In a just-out Vanity Fair cover story by Maureen Dowd, Tina Fey‘s troll-ish musician-composer husband Jeff Richmond recalls that “when we were first dating [in 1994], some of the guys at Second City said, ‘Hey, wouldn’t it be a hoot if we go over…'”
“‘…over to the Doll House,”‘ Fey finishes. “‘We’ll go to this strip club ironically.’ I was like, ‘The fuck you will.’
“‘I know how she feels about some things,” Richmond tells Dowd later on. “We never had to deal with any of this but, like, adultery. Just looking at examples from other people’s lives, we know that anything like that, messing around, is just such a complete ‘no’ to her. And she has her principles and she sticks to her principles more than anybody I’ve ever met in my life. Like that whole idea of, if you are in a relationship, there are deal breakers.
“‘There’s not a lot of gray area in being flirty with somebody. She’s very black-and-white: ‘We’re married — you can’t.’ [Richmond] calls their marriage ‘borderline boring — in a good way.’ And Fey concurs: ‘I don’t enjoy any kind of danger or volatility. I don’t have that kind of ‘I love the bad guys’ thing. No, no thank you. I like nice people.'”
People in successful marriages — i.e., the ones that more or less “work” — know this, but it’s not written about or discussed all that much. To be in a stable marriage you have to accept — no, embrace — borderline boring as a day-to-day fact of life. But woebetide the marriage that tips a bit deeper into stasis and becomes draggy or soul-stifling. Or, for that matter, the husband or wife who imagines he or she can get away with a little flirty tingle (or worse) on the side.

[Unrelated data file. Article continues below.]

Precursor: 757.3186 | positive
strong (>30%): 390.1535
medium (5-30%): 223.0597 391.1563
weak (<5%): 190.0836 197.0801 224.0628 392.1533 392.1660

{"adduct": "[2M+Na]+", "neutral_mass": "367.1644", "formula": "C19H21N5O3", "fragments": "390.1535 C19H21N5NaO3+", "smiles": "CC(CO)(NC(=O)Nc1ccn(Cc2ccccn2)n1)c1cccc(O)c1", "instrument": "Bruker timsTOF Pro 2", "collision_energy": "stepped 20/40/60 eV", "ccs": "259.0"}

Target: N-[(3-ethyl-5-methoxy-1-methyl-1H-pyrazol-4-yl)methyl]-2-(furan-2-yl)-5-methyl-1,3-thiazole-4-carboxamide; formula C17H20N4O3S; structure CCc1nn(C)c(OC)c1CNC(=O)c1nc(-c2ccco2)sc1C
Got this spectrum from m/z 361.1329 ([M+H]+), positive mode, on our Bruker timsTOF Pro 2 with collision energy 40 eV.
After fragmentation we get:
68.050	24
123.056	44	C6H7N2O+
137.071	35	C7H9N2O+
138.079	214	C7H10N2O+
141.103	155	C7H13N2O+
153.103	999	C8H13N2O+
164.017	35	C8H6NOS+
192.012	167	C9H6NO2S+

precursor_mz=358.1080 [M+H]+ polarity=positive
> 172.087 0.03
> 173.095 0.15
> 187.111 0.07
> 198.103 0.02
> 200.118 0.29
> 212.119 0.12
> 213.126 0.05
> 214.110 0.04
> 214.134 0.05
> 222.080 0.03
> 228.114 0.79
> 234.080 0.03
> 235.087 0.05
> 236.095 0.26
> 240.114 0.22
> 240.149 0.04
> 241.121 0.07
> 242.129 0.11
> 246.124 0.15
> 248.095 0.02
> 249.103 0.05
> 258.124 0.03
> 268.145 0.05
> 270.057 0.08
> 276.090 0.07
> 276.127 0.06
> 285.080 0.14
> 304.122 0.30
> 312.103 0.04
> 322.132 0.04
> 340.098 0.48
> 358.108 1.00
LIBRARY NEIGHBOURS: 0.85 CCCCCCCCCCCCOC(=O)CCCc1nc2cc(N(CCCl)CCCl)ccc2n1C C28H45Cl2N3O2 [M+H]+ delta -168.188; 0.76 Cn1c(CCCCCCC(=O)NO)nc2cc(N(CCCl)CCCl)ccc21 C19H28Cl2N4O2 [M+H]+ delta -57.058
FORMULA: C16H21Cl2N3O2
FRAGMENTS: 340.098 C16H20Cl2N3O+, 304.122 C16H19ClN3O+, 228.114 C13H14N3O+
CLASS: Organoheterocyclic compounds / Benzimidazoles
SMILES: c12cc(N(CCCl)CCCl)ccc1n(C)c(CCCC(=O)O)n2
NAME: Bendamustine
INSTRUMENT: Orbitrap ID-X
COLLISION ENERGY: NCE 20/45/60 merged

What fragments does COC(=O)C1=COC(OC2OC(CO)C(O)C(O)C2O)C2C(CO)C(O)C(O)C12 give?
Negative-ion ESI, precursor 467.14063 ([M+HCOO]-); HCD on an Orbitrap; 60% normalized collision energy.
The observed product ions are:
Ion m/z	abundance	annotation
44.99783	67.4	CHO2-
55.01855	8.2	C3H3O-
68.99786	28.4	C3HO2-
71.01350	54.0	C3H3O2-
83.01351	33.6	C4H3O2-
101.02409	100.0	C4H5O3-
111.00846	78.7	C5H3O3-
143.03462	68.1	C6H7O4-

Okay, you can for a while, especially if you approach it in the right way (i.e., like a CIA agent in East Germany during the height of the Cold War) but all catting-around comes out in the wash sooner or later.
Marriage can be really tough. If things take a wrong turn it can weigh on your soul. It’s not for sissies or dilletantes. Sometimes I think Tilda Swinton and her husband have a fairly good thing going.
But as many men have said to themselves (particularly when young), “What is life without at least a little risk?” I’m not talking about infidelity. I’m saying that knowing or feeling that your vibrancy or currency isn’t gathering dust on the shelf, that it is valued or sought out by others, can lift your heart and soul up and out in all directions — glowingly, resplendently. And we all need that. We also know that most marriages come up short as far as providing that kind of nurturing or inspiration.
To be in a good marriage you have to either be very passionate and creative about giving this to your mate, or else be very resigned and almost farm-animal-like in the knowledge that you’re just going to have to do without. We know this.